Today's historical visit of Queen Elizabeth II and the Duke of Edinburgh began with a monumental wreath-laying ceremony at the Garden of Remembrance this afternoon, but those watching the state broadcaster's day-long coverage of the State trip could be forgiven that Ireland was a country comprised almost solely of army personnel, plain-clothes detectives, and a press corps.
The trip has necessitated the largest security operation that the Irish State has ever seen, with even elite former SAS soldiers also being drafted into to protect the Queen's safety during her five day trip, but the precautions taken have even gone so far as to ensure that no member of the public not officially involved with the itinerary get within fourty feet of the monarch -- at all times.
The dramatic arrangements may be an unfortunate by-product of the various threats leveled by dissident Republican hard-liners at the monarch since the visit was announced, but there's something about the conspicuous absence of the Irish general public at the visit's various stop-offs that goes entirely against the grain of a trip that's been hailed as a historical moment of reconciliation.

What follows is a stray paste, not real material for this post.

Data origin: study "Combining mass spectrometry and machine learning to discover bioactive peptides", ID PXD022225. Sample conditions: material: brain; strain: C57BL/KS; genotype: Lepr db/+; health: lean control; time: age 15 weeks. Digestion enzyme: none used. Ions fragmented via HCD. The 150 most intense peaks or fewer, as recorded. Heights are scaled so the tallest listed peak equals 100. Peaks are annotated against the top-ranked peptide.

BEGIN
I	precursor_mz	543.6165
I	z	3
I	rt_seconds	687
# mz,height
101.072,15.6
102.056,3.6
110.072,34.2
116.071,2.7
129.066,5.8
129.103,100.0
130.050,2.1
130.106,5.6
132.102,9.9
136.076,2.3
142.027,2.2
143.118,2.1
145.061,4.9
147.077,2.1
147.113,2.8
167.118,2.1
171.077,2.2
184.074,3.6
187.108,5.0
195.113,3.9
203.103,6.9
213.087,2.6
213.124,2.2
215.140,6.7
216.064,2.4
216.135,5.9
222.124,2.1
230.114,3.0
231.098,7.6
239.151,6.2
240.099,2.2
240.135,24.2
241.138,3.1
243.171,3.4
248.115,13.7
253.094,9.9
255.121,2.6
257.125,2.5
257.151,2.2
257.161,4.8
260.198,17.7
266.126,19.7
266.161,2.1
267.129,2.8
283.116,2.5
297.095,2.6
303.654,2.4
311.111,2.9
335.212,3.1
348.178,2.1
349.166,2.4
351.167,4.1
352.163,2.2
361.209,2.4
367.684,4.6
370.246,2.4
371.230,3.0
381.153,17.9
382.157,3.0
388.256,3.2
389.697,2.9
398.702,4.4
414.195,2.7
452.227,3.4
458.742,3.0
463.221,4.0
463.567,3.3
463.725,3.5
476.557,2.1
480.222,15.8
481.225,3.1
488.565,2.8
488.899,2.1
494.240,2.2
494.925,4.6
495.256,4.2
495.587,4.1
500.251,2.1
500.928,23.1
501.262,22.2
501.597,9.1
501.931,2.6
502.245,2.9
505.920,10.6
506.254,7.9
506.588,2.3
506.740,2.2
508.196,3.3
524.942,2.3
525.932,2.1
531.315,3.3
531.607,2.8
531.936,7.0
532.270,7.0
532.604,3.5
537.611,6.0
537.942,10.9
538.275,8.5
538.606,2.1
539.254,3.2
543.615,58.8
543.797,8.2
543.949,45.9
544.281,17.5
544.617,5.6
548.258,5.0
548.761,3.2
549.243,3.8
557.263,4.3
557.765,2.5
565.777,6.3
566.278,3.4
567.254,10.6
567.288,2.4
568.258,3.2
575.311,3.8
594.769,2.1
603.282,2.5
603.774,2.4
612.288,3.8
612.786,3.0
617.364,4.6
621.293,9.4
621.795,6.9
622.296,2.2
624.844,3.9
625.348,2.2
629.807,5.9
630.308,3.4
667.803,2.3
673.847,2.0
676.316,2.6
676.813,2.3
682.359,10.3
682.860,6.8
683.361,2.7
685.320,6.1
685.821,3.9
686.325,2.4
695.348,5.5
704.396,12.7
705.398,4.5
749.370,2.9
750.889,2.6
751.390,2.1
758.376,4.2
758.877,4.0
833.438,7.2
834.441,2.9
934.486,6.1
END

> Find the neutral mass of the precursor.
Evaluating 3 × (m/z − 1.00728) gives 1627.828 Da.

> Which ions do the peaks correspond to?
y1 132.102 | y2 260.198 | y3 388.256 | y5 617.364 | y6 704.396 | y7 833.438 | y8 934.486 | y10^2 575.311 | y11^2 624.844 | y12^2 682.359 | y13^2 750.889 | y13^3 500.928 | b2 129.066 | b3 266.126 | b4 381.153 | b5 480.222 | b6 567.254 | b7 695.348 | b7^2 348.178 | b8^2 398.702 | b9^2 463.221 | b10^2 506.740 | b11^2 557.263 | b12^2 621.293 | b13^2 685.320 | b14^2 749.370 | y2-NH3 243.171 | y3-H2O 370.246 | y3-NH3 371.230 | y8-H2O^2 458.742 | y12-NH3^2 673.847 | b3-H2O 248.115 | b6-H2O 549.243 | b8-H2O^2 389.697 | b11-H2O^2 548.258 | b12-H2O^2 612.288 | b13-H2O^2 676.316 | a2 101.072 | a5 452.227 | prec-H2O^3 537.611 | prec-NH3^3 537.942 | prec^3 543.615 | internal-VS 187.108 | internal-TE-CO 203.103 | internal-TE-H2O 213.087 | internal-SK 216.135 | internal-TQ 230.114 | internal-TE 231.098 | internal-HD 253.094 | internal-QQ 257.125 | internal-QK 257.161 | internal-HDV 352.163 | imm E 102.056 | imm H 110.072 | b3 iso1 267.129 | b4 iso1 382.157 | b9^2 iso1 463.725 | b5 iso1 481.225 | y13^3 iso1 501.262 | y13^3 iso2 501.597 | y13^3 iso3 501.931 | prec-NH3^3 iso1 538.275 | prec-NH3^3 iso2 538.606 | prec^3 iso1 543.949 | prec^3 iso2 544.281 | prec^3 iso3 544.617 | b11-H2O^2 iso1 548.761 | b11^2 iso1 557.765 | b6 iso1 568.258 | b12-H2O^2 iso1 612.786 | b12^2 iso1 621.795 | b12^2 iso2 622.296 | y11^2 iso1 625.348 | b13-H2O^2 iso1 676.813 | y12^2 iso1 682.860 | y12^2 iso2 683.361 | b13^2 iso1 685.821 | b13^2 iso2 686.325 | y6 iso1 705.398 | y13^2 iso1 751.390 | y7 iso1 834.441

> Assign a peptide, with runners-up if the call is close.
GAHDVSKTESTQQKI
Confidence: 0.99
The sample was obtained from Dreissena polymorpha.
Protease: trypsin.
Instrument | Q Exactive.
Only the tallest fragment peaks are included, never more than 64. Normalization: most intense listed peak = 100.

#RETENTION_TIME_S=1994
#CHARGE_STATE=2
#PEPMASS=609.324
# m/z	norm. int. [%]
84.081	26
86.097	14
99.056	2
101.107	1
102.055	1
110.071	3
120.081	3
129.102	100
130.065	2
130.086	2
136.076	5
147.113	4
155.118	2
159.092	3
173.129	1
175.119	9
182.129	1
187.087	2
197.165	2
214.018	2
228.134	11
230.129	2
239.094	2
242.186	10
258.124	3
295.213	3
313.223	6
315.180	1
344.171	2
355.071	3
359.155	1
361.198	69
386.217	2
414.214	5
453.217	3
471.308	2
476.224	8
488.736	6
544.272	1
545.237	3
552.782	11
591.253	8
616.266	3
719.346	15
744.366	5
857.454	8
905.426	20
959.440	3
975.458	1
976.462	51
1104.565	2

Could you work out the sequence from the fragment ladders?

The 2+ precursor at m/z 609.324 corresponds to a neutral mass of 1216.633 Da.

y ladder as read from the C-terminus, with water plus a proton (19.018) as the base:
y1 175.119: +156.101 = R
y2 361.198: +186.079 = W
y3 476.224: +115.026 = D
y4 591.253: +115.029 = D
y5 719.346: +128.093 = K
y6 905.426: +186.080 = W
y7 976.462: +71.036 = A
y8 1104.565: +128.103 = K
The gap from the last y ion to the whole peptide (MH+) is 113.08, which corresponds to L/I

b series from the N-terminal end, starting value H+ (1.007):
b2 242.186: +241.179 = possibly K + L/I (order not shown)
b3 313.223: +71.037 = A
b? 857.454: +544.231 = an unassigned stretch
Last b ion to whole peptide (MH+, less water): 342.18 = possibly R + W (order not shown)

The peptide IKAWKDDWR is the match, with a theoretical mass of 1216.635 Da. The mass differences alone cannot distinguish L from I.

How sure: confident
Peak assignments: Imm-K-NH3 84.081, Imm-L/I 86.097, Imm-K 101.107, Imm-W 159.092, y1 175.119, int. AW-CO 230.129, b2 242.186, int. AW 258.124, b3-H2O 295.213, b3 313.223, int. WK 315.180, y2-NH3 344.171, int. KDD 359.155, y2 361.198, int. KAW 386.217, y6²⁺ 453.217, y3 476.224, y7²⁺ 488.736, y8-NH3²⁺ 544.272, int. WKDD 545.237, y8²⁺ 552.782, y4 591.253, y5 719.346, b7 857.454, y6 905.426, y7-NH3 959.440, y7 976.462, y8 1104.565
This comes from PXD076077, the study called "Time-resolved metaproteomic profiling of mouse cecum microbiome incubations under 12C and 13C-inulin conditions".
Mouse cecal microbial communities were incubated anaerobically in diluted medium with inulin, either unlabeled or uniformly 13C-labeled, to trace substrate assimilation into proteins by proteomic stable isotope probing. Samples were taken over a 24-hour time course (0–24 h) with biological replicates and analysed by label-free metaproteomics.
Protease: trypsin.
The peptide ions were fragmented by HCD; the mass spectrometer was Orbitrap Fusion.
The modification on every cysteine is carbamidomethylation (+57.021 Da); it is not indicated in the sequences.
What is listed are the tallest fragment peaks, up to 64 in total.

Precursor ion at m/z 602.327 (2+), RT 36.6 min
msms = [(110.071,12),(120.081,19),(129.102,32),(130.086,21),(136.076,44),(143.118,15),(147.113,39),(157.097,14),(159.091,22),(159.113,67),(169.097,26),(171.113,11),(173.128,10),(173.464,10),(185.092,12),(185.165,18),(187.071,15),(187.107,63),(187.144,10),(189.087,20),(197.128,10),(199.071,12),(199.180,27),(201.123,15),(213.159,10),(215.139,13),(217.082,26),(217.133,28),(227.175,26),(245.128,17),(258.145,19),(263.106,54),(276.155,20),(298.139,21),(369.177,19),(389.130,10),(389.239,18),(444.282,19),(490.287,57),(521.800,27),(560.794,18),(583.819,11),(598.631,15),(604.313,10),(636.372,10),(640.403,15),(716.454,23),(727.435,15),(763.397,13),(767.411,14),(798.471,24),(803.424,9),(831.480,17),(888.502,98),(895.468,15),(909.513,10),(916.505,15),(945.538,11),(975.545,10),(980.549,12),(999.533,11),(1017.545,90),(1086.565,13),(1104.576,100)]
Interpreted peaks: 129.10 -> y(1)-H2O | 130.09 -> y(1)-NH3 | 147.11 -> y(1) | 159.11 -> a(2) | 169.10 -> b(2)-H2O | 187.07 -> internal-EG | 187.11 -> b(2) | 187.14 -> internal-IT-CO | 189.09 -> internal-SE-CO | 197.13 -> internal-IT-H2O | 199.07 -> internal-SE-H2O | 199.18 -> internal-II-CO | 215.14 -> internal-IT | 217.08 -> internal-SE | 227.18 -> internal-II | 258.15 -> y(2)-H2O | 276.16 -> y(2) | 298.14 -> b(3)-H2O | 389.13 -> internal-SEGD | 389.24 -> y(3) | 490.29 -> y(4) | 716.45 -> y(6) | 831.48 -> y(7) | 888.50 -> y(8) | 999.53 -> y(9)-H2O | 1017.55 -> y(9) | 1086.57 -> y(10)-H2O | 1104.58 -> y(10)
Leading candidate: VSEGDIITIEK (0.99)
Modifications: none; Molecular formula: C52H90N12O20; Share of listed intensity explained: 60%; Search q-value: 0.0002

Her arrival to the Garden of Remembrance this afternoon involved the mile-long motorcade travelling through a literal steel cage, erected on either side of the road, while uniformed police officers were posted at every five metres' of the route, and police snipers specked the nearby roofs.
The ultra-tight security may not be over-the-top given the seriousness of the threats that have been made in the lead-up to the much publicized trip (just two days ago a threat in London necessitated the evacuation of the courtyard of Buckingham Palace, while the recent murder of a police officer in Northern Ireland did anything but allay authorities' concerns that the threats were not to be taken seriously), but it seems a terrible irony that a visit meant to bring about a historical reconciliation between two neighbouring but often warring states has included a total lack of the Irish people, or at least those ones not involved with the events, at the various stop-offs.
Despite the great unwashed's inability to come within touching distant of the Queen, though, there has been a genuine sense that the visit had fostered the sort of mutual togetherness that it had set out to achieve.
Although the Irish public cannot honestly be said to have been unequivocally in favour of the visit, the few who opposed it on historical grounds seem to have numbered in the underwhelming minority, while even among those indifferent to the trip (which, according to a BBC report includes most of Ireland's youth), there's a sense that this is indeed a beginning of something 'new', a relinquishing of old grudges, and a time to let go of whatever has happened in the past that has had a long-lasting strain on the countries' bilateral relationship.
It's just a pity that those people can't get past the barricades.